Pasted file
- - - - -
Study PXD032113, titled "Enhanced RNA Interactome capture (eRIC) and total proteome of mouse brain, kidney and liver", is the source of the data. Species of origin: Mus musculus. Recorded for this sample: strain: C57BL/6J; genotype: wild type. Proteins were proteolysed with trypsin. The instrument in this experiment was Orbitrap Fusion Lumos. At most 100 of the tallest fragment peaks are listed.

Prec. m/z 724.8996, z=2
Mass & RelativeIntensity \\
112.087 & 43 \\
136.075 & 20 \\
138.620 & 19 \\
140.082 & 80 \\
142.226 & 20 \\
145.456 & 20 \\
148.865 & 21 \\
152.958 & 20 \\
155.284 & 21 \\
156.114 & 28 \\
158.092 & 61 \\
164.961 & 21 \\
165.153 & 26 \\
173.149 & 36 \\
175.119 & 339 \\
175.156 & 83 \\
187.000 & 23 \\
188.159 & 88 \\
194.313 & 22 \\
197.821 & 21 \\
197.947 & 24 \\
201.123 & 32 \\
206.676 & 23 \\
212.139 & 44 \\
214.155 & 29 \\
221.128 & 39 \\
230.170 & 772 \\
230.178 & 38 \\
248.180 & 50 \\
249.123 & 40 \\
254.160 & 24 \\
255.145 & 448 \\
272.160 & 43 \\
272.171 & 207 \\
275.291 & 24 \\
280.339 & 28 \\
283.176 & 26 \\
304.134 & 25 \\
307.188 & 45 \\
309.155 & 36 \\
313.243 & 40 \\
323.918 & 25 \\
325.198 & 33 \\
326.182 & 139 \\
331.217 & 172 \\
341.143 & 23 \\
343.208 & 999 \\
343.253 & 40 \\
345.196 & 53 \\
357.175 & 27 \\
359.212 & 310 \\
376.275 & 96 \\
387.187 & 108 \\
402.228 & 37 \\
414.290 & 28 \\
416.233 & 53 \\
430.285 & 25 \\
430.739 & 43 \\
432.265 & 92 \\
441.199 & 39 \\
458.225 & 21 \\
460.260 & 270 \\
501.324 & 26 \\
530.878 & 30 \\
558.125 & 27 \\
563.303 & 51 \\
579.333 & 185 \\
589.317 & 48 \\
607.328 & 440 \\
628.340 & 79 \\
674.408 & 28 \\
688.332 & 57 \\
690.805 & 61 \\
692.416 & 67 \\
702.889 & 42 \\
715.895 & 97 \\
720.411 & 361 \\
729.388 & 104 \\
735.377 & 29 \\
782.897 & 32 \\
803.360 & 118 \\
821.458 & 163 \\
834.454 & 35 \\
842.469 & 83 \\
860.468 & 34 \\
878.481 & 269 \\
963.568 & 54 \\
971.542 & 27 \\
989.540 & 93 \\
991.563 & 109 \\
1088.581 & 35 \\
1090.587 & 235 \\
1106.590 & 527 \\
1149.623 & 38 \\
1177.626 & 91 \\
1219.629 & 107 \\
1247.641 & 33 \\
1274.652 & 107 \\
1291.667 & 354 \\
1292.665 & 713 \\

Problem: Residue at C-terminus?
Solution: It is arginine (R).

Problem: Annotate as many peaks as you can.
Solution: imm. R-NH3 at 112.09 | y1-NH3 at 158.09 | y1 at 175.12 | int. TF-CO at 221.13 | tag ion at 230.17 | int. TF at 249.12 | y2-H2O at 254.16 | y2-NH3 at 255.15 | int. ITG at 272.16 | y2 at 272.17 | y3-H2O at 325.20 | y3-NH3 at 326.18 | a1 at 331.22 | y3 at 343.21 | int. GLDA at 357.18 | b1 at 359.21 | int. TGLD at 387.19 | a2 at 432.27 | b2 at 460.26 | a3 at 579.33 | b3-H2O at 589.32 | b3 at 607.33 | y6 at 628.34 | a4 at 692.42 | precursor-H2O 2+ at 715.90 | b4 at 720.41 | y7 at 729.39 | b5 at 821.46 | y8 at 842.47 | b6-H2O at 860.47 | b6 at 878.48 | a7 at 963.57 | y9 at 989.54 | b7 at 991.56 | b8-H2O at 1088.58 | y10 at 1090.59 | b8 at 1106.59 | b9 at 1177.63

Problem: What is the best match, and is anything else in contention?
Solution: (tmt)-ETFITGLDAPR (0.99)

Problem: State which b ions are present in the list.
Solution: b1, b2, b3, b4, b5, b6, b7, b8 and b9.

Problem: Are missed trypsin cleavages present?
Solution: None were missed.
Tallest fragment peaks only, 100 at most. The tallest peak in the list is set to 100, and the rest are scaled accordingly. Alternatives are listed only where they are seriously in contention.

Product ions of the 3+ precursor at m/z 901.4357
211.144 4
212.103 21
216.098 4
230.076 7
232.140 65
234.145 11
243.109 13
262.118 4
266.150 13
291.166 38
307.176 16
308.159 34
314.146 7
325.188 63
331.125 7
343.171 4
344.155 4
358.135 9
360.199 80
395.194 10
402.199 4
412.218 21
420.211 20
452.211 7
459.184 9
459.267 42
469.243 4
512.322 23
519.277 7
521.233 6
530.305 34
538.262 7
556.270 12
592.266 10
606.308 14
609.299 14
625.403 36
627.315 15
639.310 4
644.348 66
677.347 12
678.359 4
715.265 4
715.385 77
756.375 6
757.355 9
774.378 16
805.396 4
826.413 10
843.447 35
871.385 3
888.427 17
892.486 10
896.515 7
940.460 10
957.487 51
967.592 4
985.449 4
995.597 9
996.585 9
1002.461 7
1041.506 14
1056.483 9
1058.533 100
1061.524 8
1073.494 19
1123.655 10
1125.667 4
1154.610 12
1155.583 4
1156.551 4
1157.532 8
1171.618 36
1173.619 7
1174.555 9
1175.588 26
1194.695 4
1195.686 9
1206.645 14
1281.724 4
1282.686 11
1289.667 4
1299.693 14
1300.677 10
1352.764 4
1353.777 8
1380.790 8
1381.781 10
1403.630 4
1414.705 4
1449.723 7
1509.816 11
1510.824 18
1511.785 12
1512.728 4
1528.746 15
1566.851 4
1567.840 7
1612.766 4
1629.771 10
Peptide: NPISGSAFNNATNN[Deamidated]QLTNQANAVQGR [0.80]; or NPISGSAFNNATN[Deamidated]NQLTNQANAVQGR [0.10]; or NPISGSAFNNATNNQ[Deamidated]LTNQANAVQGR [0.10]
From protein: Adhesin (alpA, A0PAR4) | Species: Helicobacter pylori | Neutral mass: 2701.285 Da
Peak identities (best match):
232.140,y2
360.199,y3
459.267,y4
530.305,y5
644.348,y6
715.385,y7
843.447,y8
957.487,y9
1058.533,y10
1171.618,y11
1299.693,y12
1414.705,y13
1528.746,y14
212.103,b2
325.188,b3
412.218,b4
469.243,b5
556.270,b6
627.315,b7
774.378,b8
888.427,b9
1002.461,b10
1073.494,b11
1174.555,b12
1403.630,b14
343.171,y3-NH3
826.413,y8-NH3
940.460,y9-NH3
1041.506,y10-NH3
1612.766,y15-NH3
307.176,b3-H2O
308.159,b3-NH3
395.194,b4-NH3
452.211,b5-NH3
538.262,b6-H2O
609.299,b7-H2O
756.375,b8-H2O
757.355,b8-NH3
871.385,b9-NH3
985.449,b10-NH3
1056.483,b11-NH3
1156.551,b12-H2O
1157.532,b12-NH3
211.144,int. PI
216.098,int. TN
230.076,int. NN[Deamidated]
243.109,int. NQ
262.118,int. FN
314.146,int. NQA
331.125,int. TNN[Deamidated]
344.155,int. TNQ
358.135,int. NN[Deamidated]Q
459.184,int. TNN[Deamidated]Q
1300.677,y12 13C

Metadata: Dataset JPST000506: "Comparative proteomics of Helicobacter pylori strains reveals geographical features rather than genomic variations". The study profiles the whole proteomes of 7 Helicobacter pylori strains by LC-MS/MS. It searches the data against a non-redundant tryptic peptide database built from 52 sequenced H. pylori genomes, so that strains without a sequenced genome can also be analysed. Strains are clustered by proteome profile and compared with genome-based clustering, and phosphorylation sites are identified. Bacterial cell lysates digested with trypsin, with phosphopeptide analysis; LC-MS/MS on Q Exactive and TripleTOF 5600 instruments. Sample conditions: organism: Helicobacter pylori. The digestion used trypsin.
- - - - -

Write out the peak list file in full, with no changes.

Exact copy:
Study PXD032113, titled "Enhanced RNA Interactome capture (eRIC) and total proteome of mouse brain, kidney and liver", is the source of the data. Species of origin: Mus musculus. Recorded for this sample: strain: C57BL/6J; genotype: wild type. Proteins were proteolysed with trypsin. The instrument in this experiment was Orbitrap Fusion Lumos. At most 100 of the tallest fragment peaks are listed.

Prec. m/z 724.8996, z=2
Mass & RelativeIntensity \\
112.087 & 43 \\
136.075 & 20 \\
138.620 & 19 \\
140.082 & 80 \\
142.226 & 20 \\
145.456 & 20 \\
148.865 & 21 \\
152.958 & 20 \\
155.284 & 21 \\
156.114 & 28 \\
158.092 & 61 \\
164.961 & 21 \\
165.153 & 26 \\
173.149 & 36 \\
175.119 & 339 \\
175.156 & 83 \\
187.000 & 23 \\
188.159 & 88 \\
194.313 & 22 \\
197.821 & 21 \\
197.947 & 24 \\
201.123 & 32 \\
206.676 & 23 \\
212.139 & 44 \\
214.155 & 29 \\
221.128 & 39 \\
230.170 & 772 \\
230.178 & 38 \\
248.180 & 50 \\
249.123 & 40 \\
254.160 & 24 \\
255.145 & 448 \\
272.160 & 43 \\
272.171 & 207 \\
275.291 & 24 \\
280.339 & 28 \\
283.176 & 26 \\
304.134 & 25 \\
307.188 & 45 \\
309.155 & 36 \\
313.243 & 40 \\
323.918 & 25 \\
325.198 & 33 \\
326.182 & 139 \\
331.217 & 172 \\
341.143 & 23 \\
343.208 & 999 \\
343.253 & 40 \\
345.196 & 53 \\
357.175 & 27 \\
359.212 & 310 \\
376.275 & 96 \\
387.187 & 108 \\
402.228 & 37 \\
414.290 & 28 \\
416.233 & 53 \\
430.285 & 25 \\
430.739 & 43 \\
432.265 & 92 \\
441.199 & 39 \\
458.225 & 21 \\
460.260 & 270 \\
501.324 & 26 \\
530.878 & 30 \\
558.125 & 27 \\
563.303 & 51 \\
579.333 & 185 \\
589.317 & 48 \\
607.328 & 440 \\
628.340 & 79 \\
674.408 & 28 \\
688.332 & 57 \\
690.805 & 61 \\
692.416 & 67 \\
702.889 & 42 \\
715.895 & 97 \\
720.411 & 361 \\
729.388 & 104 \\
735.377 & 29 \\
782.897 & 32 \\
803.360 & 118 \\
821.458 & 163 \\
834.454 & 35 \\
842.469 & 83 \\
860.468 & 34 \\
878.481 & 269 \\
963.568 & 54 \\
971.542 & 27 \\
989.540 & 93 \\
991.563 & 109 \\
1088.581 & 35 \\
1090.587 & 235 \\
1106.590 & 527 \\
1149.623 & 38 \\
1177.626 & 91 \\
1219.629 & 107 \\
1247.641 & 33 \\
1274.652 & 107 \\
1291.667 & 354 \\
1292.665 & 713 \\

Problem: Residue at C-terminus?
Solution: It is arginine (R).

Problem: Annotate as many peaks as you can.
Solution: imm. R-NH3 at 112.09 | y1-NH3 at 158.09 | y1 at 175.12 | int. TF-CO at 221.13 | tag ion at 230.17 | int. TF at 249.12 | y2-H2O at 254.16 | y2-NH3 at 255.15 | int. ITG at 272.16 | y2 at 272.17 | y3-H2O at 325.20 | y3-NH3 at 326.18 | a1 at 331.22 | y3 at 343.21 | int. GLDA at 357.18 | b1 at 359.21 | int. TGLD at 387.19 | a2 at 432.27 | b2 at 460.26 | a3 at 579.33 | b3-H2O at 589.32 | b3 at 607.33 | y6 at 628.34 | a4 at 692.42 | precursor-H2O 2+ at 715.90 | b4 at 720.41 | y7 at 729.39 | b5 at 821.46 | y8 at 842.47 | b6-H2O at 860.47 | b6 at 878.48 | a7 at 963.57 | y9 at 989.54 | b7 at 991.56 | b8-H2O at 1088.58 | y10 at 1090.59 | b8 at 1106.59 | b9 at 1177.63

Problem: What is the best match, and is anything else in contention?
Solution: (tmt)-ETFITGLDAPR (0.99)

Problem: State which b ions are present in the list.
Solution: b1, b2, b3, b4, b5, b6, b7, b8 and b9.

Problem: Are missed trypsin cleavages present?
Solution: None were missed.
Tallest fragment peaks only, 100 at most. The tallest peak in the list is set to 100, and the rest are scaled accordingly. Alternatives are listed only where they are seriously in contention.

Product ions of the 3+ precursor at m/z 901.4357
211.144 4
212.103 21
216.098 4
230.076 7
232.140 65
234.145 11
243.109 13
262.118 4
266.150 13
291.166 38
307.176 16
308.159 34
314.146 7
325.188 63
331.125 7
343.171 4
344.155 4
358.135 9
360.199 80
395.194 10
402.199 4
412.218 21
420.211 20
452.211 7
459.184 9
459.267 42
469.243 4
512.322 23
519.277 7
521.233 6
530.305 34
538.262 7
556.270 12
592.266 10
606.308 14
609.299 14
625.403 36
627.315 15
639.310 4
644.348 66
677.347 12
678.359 4
715.265 4
715.385 77
756.375 6
757.355 9
774.378 16
805.396 4
826.413 10
843.447 35
871.385 3
888.427 17
892.486 10
896.515 7
940.460 10
957.487 51
967.592 4
985.449 4
995.597 9
996.585 9
1002.461 7
1041.506 14
1056.483 9
1058.533 100
1061.524 8
1073.494 19
1123.655 10
1125.667 4
1154.610 12
1155.583 4
1156.551 4
1157.532 8
1171.618 36
1173.619 7
1174.555 9
1175.588 26
1194.695 4
1195.686 9
1206.645 14
1281.724 4
1282.686 11
1289.667 4
1299.693 14
1300.677 10
1352.764 4
1353.777 8
1380.790 8
1381.781 10
1403.630 4
1414.705 4
1449.723 7
1509.816 11
1510.824 18
1511.785 12
1512.728 4
1528.746 15
1566.851 4
1567.840 7
1612.766 4
1629.771 10
Peptide: NPISGSAFNNATNN[Deamidated]QLTNQANAVQGR [0.80]; or NPISGSAFNNATN[Deamidated]NQLTNQANAVQGR [0.10]; or NPISGSAFNNATNNQ[Deamidated]LTNQANAVQGR [0.10]
From protein: Adhesin (alpA, A0PAR4) | Species: Helicobacter pylori | Neutral mass: 2701.285 Da
Peak identities (best match):
232.140,y2
360.199,y3
459.267,y4
530.305,y5
644.348,y6
715.385,y7
843.447,y8
957.487,y9
1058.533,y10
1171.618,y11
1299.693,y12
1414.705,y13
1528.746,y14
212.103,b2
325.188,b3
412.218,b4
469.243,b5
556.270,b6
627.315,b7
774.378,b8
888.427,b9
1002.461,b10
1073.494,b11
1174.555,b12
1403.630,b14
343.171,y3-NH3
826.413,y8-NH3
940.460,y9-NH3
1041.506,y10-NH3
1612.766,y15-NH3
307.176,b3-H2O
308.159,b3-NH3
395.194,b4-NH3
452.211,b5-NH3
538.262,b6-H2O
609.299,b7-H2O
756.375,b8-H2O
757.355,b8-NH3
871.385,b9-NH3
985.449,b10-NH3
1056.483,b11-NH3
1156.551,b12-H2O
1157.532,b12-NH3
211.144,int. PI
216.098,int. TN
230.076,int. NN[Deamidated]
243.109,int. NQ
262.118,int. FN
314.146,int. NQA
331.125,int. TNN[Deamidated]
344.155,int. TNQ
358.135,int. NN[Deamidated]Q
459.184,int. TNN[Deamidated]Q
1300.677,y12 13C

Metadata: Dataset JPST000506: "Comparative proteomics of Helicobacter pylori strains reveals geographical features rather than genomic variations". The study profiles the whole proteomes of 7 Helicobacter pylori strains by LC-MS/MS. It searches the data against a non-redundant tryptic peptide database built from 52 sequenced H. pylori genomes, so that strains without a sequenced genome can also be analysed. Strains are clustered by proteome profile and compared with genome-based clustering, and phosphorylation sites are identified. Bacterial cell lysates digested with trypsin, with phosphopeptide analysis; LC-MS/MS on Q Exactive and TripleTOF 5600 instruments. Sample conditions: organism: Helicobacter pylori. The digestion used trypsin.